Tuesday, August 19, 2008

Sean Casey Animal Rescue and the Missing 2-Headed Turtle

Sean Casey has been doing amazing rescue work for many years, and he's known for his "variety" of animals, including exotics.

Well, not sure if exotic describes this particular rescued turtle, which has 2 heads. How much is that turtle in the window? Possibly $5,000, and on Sunday it was stolen right out of his aquarium in Casey's Hamilton Dog House store/shelter. If you have information, contact Sean!

Adoption Facility and Pet Supply Store!
155 E. 3rd St., Brooklyn, New York
Between Caton and Ft. Hamilton

While this is a tragic crime, the news story also highlights the unique rescue work that Sean Casey does for all animals, not just the furry ones. People disgard of their turtles and snakes just as they do their dogs. Most of the time these amphibious animals are not to be kept as pets in the first place.

Read this NY Times article, in which Sean reveals some very interesting facts about two-headed turtles and the reasons they must be in a protected environment, not in someone's bathtub, which is where it may be!

Missing Turtle Report: Watch for the Two Heads

Published: August 18, 2008

When Sean Casey called the police on Sunday to report that a nameless two-headed turtle had been kidnapped, the officer had him repeat the complaint two or three times.
Sean Casey said his missing turtle lived in a tank in the window of the Hamilton Dog House in Brooklyn. It was not for sale. “It comes off that I am a prankster,” said Mr. Casey, who runs the Hamilton Dog House, an animal shelter and pet supply store on East Third Street in Brooklyn. “Most people have never heard of a two-headed turtle,” he explained, much less a missing one.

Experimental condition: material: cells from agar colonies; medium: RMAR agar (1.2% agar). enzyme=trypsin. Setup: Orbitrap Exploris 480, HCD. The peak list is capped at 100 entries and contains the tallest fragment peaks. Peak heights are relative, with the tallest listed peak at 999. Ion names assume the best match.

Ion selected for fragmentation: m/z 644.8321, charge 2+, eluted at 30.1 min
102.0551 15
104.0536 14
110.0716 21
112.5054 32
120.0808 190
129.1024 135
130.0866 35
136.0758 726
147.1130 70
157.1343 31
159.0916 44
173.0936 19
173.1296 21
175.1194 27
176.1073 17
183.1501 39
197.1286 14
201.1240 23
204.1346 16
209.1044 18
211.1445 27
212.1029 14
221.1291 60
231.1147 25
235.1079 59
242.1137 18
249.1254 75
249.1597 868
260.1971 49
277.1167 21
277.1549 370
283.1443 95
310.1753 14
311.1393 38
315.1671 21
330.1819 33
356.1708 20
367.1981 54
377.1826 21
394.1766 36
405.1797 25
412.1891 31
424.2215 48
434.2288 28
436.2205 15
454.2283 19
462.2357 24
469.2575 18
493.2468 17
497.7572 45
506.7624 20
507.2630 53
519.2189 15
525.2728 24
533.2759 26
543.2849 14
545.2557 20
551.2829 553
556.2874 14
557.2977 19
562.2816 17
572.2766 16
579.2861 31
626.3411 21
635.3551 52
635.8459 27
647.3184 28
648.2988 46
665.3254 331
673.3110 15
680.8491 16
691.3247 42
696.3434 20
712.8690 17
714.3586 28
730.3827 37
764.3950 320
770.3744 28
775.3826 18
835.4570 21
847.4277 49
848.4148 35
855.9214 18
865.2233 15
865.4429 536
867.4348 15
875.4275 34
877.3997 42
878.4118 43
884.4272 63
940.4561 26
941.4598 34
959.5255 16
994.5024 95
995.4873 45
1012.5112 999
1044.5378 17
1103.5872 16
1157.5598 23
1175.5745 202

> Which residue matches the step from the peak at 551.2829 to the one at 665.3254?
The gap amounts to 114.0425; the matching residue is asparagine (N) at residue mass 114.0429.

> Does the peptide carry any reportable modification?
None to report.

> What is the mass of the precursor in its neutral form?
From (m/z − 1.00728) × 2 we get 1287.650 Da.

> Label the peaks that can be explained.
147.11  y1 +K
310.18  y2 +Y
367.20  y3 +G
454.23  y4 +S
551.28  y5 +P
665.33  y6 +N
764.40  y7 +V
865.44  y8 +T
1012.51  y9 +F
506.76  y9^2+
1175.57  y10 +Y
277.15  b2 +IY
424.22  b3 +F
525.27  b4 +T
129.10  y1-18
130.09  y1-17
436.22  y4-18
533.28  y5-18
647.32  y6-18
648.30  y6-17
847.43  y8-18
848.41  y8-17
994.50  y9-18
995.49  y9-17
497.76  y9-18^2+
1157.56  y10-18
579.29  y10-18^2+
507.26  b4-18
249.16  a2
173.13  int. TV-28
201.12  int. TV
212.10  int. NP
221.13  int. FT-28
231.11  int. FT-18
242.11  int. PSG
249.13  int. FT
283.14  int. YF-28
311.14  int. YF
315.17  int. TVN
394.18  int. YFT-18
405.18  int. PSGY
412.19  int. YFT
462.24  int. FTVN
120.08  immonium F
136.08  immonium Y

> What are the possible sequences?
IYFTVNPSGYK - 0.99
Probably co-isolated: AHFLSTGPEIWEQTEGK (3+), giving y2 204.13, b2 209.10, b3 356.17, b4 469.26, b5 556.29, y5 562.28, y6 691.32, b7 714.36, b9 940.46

But the turtle was indeed two-headed, and it was missing. The police finally took Mr. Casey seriously: “They said, ‘We’ll send somebody.’ And they did.”

The police arrived several hours later and took a stolen property report. The turtle, popular among the neighborhood children, had been kept by the window. Sometime on Sunday, between 11 a.m., when the store opened, and noon, when a child asked Mr. Casey where the turtle had gone, it disappeared.

“It looks like they searched the entire store and they could not find the turtle,” said a police spokesman. “I guess this qualifies as a missing turtle report, but I don’t think we’re out there looking for it.” There were no suspects in the case.

Two-headed turtles are rare, but they do have a chance of surviving in captivity, Mr. Casey said. “In the wild, they would have zero chance. In captivity, most die within a few days of birth.”
Mr. Casey said he obtained the turtle a few months ago from a man in Florida who had been struggling to take care of it. “They were trying the best they could, but the turtle was just starting to waste away. It wasn’t feeding properly.”

In 1999, an even rarer three-headed turtle was reported to have been found in Taiwan.
Two-headed turtles have to be watched carefully. “There is always a drowning risk,” Mr. Casey said. “They don’t have the ability to dive and swim the way a normal turtle will. If they are put into deep water, they will actually drown.”
Such turtles have maneuverability problems, he said. “They will flip themselves over and they can’t right themselves because one head is going one way while the other head is going the other way.” Feeding is also a problem. Turtle pellets must be broken into two pieces or the two heads will fight over the food, he said.

Mr. Casey said he suspected that the turtle had been taken by a neighborhood child, rather than a thief intent on selling it. He said he believed the turtle was worth between $2,000 and $5,000, based on what museums and zoos might be willing to pay. The store is offering a reward of at least $1,000, partially financed by donations.

The turtle was nameless. Mr. Casey said that was partly because he avoids naming animals, lest he get too attached to them. He said he had been planning to have a naming contest through The Daily News, which published an article on the turtle.
There was no rush, he said. “It’s not like a doggy needs a name. He won’t come when you call him.”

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